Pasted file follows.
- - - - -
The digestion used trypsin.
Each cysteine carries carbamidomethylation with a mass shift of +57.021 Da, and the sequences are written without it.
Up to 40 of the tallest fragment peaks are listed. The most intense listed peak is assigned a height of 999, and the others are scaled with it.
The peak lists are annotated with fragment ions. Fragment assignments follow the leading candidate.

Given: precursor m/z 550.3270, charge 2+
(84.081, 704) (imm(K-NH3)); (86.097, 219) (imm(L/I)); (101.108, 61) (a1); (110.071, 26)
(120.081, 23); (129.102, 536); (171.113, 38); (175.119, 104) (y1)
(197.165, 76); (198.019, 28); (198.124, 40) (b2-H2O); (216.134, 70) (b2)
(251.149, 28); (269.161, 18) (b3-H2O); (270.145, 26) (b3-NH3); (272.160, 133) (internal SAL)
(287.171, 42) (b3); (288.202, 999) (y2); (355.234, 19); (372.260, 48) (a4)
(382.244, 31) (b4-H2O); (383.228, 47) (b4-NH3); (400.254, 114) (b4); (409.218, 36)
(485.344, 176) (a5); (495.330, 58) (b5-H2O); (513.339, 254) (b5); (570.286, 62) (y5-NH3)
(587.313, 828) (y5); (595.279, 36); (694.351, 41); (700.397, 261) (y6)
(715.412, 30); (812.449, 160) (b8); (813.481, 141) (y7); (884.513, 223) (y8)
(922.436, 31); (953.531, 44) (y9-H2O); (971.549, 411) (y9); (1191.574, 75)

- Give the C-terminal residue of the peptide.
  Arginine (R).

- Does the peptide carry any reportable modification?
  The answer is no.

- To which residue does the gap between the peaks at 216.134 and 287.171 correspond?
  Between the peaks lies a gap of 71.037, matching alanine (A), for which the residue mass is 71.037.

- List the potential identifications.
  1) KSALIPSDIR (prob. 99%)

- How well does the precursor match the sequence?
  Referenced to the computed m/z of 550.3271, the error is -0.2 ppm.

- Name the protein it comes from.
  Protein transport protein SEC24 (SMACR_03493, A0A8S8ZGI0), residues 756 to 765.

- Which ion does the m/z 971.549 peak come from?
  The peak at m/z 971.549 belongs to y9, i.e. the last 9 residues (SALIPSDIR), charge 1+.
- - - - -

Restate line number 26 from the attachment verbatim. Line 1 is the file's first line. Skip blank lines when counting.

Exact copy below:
- Name the protein it comes from.